Lockheed Martin low-power laser to help UAVs take part in ballistic missile defense
Laser weapons experts at Lockheed Martin are helping the U.S. military develop a laser weapon for a future unmanned aerial vehicle (UAV) to destroy enemy ballistic missiles shortly after launch.
ALBUQUERQUE, N.M. - Laser weapons experts at Lockheed Martin are helping the U.S. military develop a laser weapon for a future unmanned aerial vehicle (UAV) to destroy enemy ballistic missiles shortly after launch.
Lockheed Martin is developing laser weapon technology that could help unmanned aerial vehicles shoot down enemy ballistic missiles in boost phase.
U.S. Missile Defense Agency (MDA) officials in Albuquerque, N.M., awarded a $9.4 million contract to Lockheed Martin Space Systems in Sunnyvale, Calif., for the first phase of the Low Power Laser Demonstrator (LPLD) project. Lockheed Martin engineers will build a low-power laser prototype to establish beam stability at long range and the ability to dwell on one spot of a ballistic missile-sized target.
The contract calls for Lockheed Martin perform the next step for the LPLD effort, addressing laser power and aperture size by integrating and testing a low-power laser. The LPLD project is to develop enabling technologies in preparation for developing and testing a future high-energy laser weapon for a high-altitude UAV that will seek to destroy enemy ballistic missiles in boost phase.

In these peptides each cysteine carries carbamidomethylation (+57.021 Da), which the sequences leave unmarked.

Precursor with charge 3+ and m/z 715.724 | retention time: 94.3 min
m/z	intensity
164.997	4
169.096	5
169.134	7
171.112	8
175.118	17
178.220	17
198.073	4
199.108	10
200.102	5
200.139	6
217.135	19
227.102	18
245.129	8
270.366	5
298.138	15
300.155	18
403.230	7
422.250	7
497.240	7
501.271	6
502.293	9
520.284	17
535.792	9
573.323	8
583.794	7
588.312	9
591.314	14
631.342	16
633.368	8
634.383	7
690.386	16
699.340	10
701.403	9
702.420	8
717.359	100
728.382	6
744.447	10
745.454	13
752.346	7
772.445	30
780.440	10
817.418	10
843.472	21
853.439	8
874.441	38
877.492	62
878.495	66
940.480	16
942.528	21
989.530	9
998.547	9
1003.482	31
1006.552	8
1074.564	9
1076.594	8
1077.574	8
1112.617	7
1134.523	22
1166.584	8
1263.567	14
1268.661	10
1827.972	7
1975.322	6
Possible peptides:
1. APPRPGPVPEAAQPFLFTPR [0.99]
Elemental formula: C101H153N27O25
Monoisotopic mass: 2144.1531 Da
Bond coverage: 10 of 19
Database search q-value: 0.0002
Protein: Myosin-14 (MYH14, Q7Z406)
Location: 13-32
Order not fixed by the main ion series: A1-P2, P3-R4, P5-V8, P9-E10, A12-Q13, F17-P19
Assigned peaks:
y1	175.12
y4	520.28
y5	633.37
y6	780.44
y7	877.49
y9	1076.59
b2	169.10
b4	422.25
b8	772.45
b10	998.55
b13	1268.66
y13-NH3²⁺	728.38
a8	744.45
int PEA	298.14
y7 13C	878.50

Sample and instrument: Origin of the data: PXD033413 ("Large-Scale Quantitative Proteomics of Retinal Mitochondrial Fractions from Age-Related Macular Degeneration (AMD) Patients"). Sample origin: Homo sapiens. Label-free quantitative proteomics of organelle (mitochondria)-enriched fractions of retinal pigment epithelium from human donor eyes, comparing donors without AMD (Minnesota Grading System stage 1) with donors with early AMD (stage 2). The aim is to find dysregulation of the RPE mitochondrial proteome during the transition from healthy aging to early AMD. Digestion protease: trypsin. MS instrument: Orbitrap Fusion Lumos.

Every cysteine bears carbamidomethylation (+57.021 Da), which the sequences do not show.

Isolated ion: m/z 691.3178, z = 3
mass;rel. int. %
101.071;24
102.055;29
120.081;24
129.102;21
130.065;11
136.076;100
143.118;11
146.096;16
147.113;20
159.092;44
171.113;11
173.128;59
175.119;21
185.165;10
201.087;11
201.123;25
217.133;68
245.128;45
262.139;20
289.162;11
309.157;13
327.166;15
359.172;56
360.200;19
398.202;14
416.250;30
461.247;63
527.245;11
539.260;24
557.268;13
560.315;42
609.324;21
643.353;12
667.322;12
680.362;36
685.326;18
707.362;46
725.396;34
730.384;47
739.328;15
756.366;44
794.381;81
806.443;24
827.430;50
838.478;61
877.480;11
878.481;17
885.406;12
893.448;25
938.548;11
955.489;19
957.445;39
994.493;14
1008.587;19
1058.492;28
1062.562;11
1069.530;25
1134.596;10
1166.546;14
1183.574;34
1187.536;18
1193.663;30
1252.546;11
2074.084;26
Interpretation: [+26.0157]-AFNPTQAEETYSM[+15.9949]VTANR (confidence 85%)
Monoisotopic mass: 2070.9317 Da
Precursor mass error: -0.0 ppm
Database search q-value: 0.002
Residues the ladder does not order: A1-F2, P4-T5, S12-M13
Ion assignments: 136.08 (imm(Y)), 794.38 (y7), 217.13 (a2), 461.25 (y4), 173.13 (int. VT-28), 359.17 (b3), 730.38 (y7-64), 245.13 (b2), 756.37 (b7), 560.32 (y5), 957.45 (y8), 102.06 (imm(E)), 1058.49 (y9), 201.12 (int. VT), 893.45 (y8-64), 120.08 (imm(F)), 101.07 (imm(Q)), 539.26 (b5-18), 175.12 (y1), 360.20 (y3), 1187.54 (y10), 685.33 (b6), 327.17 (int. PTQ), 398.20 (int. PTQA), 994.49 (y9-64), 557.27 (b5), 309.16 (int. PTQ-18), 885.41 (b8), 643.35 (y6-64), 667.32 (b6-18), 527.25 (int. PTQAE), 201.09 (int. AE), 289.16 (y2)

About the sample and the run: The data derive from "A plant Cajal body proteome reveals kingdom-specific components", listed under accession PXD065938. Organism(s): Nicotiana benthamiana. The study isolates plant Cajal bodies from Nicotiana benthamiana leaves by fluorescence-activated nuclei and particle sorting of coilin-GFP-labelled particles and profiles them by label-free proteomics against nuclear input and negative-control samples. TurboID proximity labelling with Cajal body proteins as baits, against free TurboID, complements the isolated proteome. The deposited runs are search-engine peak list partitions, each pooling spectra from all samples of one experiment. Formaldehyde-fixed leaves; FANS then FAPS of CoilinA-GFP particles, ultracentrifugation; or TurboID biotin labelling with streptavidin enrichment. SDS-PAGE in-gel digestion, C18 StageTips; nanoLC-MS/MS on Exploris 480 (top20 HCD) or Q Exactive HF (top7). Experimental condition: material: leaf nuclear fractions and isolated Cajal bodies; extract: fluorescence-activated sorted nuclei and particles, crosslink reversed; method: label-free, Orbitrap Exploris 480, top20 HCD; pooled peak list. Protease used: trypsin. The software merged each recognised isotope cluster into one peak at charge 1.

Lockheed Martin may not be the only company to be involved in the LPLD project. MDA officials say they expect to award two LPLD contracts this year for a two-phase demonstration program. The yearlong first phase is for system design, and the second phase will build, integrate, and test a functional low-power laser for beam control and stability. MDA officials anticipate a low-power flight test by 2020 and beam stability testing by 2021.
Lessons learned from the LPLD project are expected to help government and industry experts develop solid-state lasers strong enough to destroy enemy ballistic missiles in boost phase from UAVs operating at high altitudes. The LPLD project's low-power laser demonstrator should help military and defense industry experts understand how to use high-altitude UAVs to destroy missiles in boost phase with lasers, and ways to aim the laser, keep it steady on target, and focus the laser sufficiently to destroy the missile at it leaves the launch pad.
Lockheed Martin will do the work in Sunnyvale and Palo Alto, Calif.; Louisville, Colo.; and Albuquerque, N.M., and finish by July 2018.
For more information visit Lock-heed Martin online at www.lockheedmartin.com.